The OC Bay Hopper is an Uber of the ocean, designed to shuttle passengers along Ocean City’s back bays from the northernmost reaches of Ocean City all the way down to the Inlet and Assateague Island.
Like an Uber, passengers can use an app to hail the boat from a number of waterside locations across the peninsula; unlike an Uber, the Bay Hopper can coast along from bayside restaurant to restaurant, or sandbar to sandbar, without hitting the slightest hint of traffic. The only nearby drivers are on jet skis or boats of their own, and the lesser-seen views of Ocean City that the water taxi provides from the Assawoman Bay are unparalleled.
The Bay Hopper officially opens for the 2019 season the first weekend of May. It’s headquartered in North Ocean City on 118th bayside, where its kiosk and departure canal are both located.
“There’s not much up north here within walking distance of all the high rises — there’s not really many attractions up here,” said Steve Butz, one of the Bay Hopper’s four owners. “This is a place where people can get out on the water and have some fun.”
Butz owns the Bay Hopper with his brother, David Butz, and their business partners, Adam Douglass and Jeff Mason. Two of the owners are software developers, who used their tech skills to design and build the OC Bay Hopper app.
On the app, users can choose locations to “hop on” or “hop off” the boat, as far north as Smitty McGee’s in Selbyville, DE and as far south as Assateague Island.
“There are 25 bars and restaurants that are on the bayside here in Ocean City,” Butz said. “The idea is to drop people off at any of them.”
In addition to providing an on-demand water taxi service, the boat can also be booked for private events like bachelor and bachelorette parties, and it can take passengers on “experiences,” which include hands-on nature activities for kids and crabbing expeditions down to Assateague, sunset cruises, and on-the-water viewing parties of Ocean City’s weekly summer fireworks.
The two Bay Hopper boats will pick up passengers from bayside locales and private peers and also shuttle people from downtown on a daily fixed schedule. A pier at the Island Village at Lost Lady Beach next to Sunset Park serves as the downtown drop-off point, where passengers are carried to and from the Bay Hopper’s North Ocean City kiosk.
Right outside the kiosk, which is adjacent to the 118th Street Food Lion, a little man-made beach borders the canal. The sandy sliver is currently an empty, open canvas, but it’ll soon be equipped with cornhole and both shady and sunny places to sit.
“We’re really looking forward to people hanging out here,” Butz said. “If you need to wait for the shuttle, come have some ice cream, sit out there, relax in the shade or the sun… That’s what we’re aiming for.”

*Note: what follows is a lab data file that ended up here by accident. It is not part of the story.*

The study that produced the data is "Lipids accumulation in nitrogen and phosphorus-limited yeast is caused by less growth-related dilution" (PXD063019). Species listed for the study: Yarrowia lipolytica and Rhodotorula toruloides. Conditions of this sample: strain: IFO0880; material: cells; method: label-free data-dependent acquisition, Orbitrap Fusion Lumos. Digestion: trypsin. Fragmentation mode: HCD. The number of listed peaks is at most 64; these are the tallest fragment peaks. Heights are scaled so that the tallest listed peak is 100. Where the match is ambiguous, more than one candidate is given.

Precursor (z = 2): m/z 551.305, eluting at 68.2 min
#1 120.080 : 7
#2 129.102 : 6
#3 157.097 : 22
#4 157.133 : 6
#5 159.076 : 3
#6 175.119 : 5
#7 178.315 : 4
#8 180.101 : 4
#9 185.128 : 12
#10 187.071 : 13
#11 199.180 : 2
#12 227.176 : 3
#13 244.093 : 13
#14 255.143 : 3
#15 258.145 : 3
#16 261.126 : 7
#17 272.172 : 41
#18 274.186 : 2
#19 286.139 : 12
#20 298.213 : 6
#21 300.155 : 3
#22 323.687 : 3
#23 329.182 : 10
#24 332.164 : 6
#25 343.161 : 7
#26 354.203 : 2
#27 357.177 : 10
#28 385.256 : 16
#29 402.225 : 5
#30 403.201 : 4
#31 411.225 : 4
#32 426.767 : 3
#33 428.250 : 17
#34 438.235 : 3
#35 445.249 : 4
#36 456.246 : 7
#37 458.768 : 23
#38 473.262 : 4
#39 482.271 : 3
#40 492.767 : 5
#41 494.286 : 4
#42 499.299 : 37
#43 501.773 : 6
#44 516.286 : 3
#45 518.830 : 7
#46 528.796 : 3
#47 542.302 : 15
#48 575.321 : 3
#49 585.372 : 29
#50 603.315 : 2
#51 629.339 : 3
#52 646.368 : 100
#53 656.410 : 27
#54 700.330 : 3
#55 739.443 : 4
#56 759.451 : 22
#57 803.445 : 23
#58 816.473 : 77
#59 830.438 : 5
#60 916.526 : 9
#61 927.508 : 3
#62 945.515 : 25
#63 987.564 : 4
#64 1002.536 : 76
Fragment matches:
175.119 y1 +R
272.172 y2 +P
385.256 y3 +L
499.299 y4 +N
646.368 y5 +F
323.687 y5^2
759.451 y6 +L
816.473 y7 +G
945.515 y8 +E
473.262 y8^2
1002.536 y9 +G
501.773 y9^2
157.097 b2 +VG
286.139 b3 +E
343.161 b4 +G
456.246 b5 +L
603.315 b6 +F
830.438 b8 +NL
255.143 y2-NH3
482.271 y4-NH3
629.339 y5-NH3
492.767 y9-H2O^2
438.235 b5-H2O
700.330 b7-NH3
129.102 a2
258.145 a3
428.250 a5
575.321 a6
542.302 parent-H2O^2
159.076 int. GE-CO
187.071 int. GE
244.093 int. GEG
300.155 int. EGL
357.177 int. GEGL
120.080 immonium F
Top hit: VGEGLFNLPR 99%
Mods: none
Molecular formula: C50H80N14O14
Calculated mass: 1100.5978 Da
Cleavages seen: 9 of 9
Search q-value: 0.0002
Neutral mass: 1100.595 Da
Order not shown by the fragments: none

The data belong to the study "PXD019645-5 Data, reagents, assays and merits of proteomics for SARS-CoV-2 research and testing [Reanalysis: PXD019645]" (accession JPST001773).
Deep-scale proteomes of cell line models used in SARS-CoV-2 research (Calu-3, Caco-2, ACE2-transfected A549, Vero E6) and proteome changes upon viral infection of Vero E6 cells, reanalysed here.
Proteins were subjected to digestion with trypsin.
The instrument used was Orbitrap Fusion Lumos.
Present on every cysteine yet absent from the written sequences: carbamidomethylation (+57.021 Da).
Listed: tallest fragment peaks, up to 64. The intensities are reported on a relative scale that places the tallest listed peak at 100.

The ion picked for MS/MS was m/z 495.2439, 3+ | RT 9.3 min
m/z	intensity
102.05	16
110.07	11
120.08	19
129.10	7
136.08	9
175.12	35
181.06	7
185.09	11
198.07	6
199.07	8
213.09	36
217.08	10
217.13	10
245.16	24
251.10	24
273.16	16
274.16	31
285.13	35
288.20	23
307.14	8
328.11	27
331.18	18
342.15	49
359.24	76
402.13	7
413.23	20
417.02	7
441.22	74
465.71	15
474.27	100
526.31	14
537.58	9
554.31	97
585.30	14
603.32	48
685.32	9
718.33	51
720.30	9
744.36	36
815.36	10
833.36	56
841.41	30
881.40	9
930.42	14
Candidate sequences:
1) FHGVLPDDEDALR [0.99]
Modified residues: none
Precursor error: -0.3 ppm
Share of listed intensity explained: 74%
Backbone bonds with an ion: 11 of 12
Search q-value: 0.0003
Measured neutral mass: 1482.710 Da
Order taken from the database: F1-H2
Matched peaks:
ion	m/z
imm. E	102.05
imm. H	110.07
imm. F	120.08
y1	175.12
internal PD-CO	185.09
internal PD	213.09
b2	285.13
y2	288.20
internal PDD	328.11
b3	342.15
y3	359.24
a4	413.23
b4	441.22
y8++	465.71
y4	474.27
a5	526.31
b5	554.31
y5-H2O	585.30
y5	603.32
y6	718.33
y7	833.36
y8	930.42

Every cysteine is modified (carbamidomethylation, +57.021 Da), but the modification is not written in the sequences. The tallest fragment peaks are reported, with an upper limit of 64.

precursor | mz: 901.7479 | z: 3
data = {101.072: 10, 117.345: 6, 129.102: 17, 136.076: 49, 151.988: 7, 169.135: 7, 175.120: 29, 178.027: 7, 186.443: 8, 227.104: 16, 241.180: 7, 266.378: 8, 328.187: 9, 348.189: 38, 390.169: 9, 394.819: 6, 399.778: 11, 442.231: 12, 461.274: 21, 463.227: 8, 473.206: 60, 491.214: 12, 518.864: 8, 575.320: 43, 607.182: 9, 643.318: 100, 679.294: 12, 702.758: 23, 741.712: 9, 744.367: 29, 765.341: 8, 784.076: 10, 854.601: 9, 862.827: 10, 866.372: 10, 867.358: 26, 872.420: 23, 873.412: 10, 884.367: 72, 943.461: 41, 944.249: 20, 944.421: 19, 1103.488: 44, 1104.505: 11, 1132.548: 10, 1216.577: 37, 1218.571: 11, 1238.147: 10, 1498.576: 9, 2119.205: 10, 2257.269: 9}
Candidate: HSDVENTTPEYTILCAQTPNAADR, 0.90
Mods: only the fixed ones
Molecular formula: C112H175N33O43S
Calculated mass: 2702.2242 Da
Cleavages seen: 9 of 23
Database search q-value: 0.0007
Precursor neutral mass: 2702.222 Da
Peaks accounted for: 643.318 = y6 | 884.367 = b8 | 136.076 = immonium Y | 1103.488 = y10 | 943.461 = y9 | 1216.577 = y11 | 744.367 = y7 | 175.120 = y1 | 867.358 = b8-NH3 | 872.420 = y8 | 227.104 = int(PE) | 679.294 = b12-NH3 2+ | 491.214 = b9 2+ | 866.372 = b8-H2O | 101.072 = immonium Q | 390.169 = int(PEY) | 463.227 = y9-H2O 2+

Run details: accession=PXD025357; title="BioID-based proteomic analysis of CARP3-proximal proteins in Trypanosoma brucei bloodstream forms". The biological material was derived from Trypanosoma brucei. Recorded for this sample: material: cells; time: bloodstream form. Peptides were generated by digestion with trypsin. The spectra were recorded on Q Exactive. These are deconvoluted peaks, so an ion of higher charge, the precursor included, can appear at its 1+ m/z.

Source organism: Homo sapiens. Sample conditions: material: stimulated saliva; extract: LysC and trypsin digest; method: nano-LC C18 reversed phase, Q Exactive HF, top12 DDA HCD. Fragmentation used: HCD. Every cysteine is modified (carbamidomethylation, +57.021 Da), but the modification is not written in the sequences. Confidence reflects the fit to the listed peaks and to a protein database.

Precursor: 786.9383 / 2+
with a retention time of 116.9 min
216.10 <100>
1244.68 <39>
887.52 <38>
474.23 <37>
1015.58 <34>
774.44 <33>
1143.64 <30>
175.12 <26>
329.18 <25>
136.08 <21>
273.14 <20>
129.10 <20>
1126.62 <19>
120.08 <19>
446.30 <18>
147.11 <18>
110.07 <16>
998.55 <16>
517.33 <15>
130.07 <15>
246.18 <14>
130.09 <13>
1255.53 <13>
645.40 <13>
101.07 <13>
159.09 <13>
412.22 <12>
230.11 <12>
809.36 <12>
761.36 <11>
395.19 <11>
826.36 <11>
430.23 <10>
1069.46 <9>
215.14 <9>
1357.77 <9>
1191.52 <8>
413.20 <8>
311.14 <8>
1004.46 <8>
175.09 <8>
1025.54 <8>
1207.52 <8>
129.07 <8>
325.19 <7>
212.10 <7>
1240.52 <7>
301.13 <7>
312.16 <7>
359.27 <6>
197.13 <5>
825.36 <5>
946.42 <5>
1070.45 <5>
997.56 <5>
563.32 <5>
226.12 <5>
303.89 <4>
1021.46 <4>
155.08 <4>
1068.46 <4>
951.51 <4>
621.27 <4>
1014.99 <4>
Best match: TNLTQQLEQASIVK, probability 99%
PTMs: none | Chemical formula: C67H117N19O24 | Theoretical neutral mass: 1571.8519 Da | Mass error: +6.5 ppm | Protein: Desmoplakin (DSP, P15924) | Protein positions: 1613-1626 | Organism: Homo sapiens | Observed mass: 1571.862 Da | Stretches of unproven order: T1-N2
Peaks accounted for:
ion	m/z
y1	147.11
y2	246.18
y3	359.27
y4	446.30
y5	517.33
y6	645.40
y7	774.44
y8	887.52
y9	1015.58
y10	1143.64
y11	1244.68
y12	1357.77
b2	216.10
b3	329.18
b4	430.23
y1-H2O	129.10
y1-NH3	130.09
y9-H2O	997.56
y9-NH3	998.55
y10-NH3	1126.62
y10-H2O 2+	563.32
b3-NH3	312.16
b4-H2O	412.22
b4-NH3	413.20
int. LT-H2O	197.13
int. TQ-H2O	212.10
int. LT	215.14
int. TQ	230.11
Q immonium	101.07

The Bay Hopper ran for eight weeks last summer during a trial period, which allowed the owners to see what expeditions were popular and which ones didn’t work. Taking surfers with their boards down to Assateague to ride the waves didn’t work, Butz said, but the crabbing trips were popular. They learned that the 118th Street pier was too far from the water for passengers to step comfortably into the boat, so a floating dock will be installed in time for Memorial Day Weekend.
The Bay Hopper team plans to collaborate with the OC Foodie Tour this summer, where they’ll take foodie tourists to three different bayside restaurants to sample the fare and meet the chefs. They’re also partnering with jet skiing and parasailing outlets so that Bay Hopper passengers can book watersports adventures right from the kiosk, and in the kiosk they’ll be selling Taharka Brothers Ice Cream, a beloved Baltimore brand.
Starting in mid-May, Butz’s catamaran — the Alyosha, on which he recently sailed around the world — will be available for additional sailing adventures.
Three of the four Bay Hopper owners are licensed captains, and they’re open to working with other captains. Anyone with a captain’s license and a boat can register to join the Bay Hopper’s fleet.
“It’s more enjoyable to get around Ocean City by water, especially when you’re trying to go to a restaurant or bar that doesn’t have parking,” Butz said. “I think this will be a real alternative for people.”
Or, for an even more alliterative title, the Top 5 Businesses to Barhop while Boating on the Bay. In other words, these are five bayside bars in or adjacent to Ocean City that can be reached by boat and are guaranteed to provide you with a good drink and an even better view.
Photos courtesy of Steve Butz.